Journal of Chemical Physics | Year: 2010

We discuss a unique system that allows exact analytical investigation of first- and second-order transitions with finite-size effects: mechanical desorption of an ideal lattice polymer chain grafted with one end to a solid substrate with a pulling force applied to the other end. We exploit the analogy with a continuum model and use accurate mapping between the parameters in continuum and lattice descriptions, which leads to a fully analytical partition function as a function of chain length, temperature (or adsorption strength), and pulling force. The adsorption-desorption phase diagram, which gives the critical force as a function of temperature, is nonmonotonic and gives rise to re-entrance. We analyze the chain length dependence of several chain properties (bound fraction, chain extension, and heat capacity) for different cross sections of the phase diagram. Close to the transition a single parameter (the product of the chain length N and the deviation from the transition point) describes all thermodynamic properties. We discuss finite-size effects at the second-order transition (adsorption without force) and at the first-order transition (mechanical desorption). The first-order transition has some unusual features: The heat capacity in the transition region increases anomalously with temperature as a power law, metastable states are completely absent, and instead of a bimodal distribution there is a flat region that becomes more pronounced with increasing chain length. The reason for this anomaly is the absence of an excess surface energy for the boundary between adsorbed and stretched coexisting phases (this boundary is one segment only): The two states strongly fluctuate in the transition point. The relation between mechanical desorption and mechanical unzipping of DNA is discussed. © 2010 American Institute of Physics. Source

Klushin L.I.,American University of Beirut | Skvortsov A.M.,Chemical Pharmaceutical Academy
Journal of Physics A: Mathematical and Theoretical | Year: 2011

Phase transitions were recognized among the most fascinating phenomena in physics. Exactly solved models are especially important in the theory of phase transitions. A number of exactly solved models of phase transitions in a single polymer chain are discussed in this review. These are three models demonstrating the second order phase transitions with some unusual features: two-dimensional model of β-structure formation, the model of coilglobule transition and adsorption of a polymer chain grafted on the solid surface. We also discuss models with first order phase transitions in a single macromolecule which admit not only exact analytical solutions for the partition function with explicit finite-size effects but also the non-equilibrium free energy as a function of the order parameter (Landau function) in closed analytical form. One of them is a model of mechanical desorption of a macromolecule, which demonstrates an unusual first order phase transition with phase coexistence within a single chain. Features of first and second order transitions become mixed here due to phase coexistence which is not accompanied by additional interfacial free energy. Apart from that, there exist several single-chain models belonging to the same class (adsorption of a polymer chain tethered near the solid surface or liquidliquid interface, and escape transition upon compressing a polymer between small pistons) that represent examples of a highly unconventional first order phase transition with several inter-related unusual features: no simultaneous phase coexistence, and hence no phase boundary, non-concave thermodynamic potential and non-equivalence of conjugate ensembles. An analysis of complex zeros of partition functions upon approaching the thermodynamic limit is presented for models with and without phase coexistence. © 2011 IOP Publishing Ltd. Source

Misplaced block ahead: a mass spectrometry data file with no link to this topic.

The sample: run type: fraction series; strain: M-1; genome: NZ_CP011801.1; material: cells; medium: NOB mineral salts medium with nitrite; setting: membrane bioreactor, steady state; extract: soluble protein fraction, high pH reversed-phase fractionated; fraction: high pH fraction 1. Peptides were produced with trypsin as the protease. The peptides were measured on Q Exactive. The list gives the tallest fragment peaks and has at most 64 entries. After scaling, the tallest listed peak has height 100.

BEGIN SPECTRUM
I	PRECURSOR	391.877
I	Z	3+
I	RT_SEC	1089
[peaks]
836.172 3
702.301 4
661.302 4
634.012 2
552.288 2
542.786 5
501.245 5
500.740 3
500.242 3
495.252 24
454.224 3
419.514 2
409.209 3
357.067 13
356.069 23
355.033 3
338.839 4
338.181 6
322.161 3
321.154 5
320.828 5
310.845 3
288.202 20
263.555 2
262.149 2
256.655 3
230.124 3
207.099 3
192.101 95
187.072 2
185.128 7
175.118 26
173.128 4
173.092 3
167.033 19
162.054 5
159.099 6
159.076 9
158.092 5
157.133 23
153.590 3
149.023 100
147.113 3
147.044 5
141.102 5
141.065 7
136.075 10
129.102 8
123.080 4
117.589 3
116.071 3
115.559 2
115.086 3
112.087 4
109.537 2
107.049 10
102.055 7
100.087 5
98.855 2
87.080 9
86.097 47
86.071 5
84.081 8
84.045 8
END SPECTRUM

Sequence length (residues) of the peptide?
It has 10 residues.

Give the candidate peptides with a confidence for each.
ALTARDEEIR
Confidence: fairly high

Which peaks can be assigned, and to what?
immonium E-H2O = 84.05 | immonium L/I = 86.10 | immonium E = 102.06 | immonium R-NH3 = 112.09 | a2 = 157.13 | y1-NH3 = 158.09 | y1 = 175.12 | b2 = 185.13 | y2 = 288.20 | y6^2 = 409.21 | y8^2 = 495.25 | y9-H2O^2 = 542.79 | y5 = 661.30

Klushin L.,American University of Beirut | Milchev A.,Bulgarian Academy of Science | Skvortsov A.,Chemical Pharmaceutical Academy
ACS Macro Letters | Year: 2013

On the basis of theoretical considerations and computer experiment, we suggest a new technique for separation of polymer molecules. The method is based on filling an array of nanochannels with macromolecules whereby the subsequent ejection time depends strongly on small differences in the end-to-end distances of elongated configurations inside the nanotubes. In contrast to conventional methods for chromatographic separation, the efficiency of the proposed method increases with growing molecular length of the chains. The method appears promising also for the separation of ring from linear polymer chains. © 2013 American Chemical Society. Source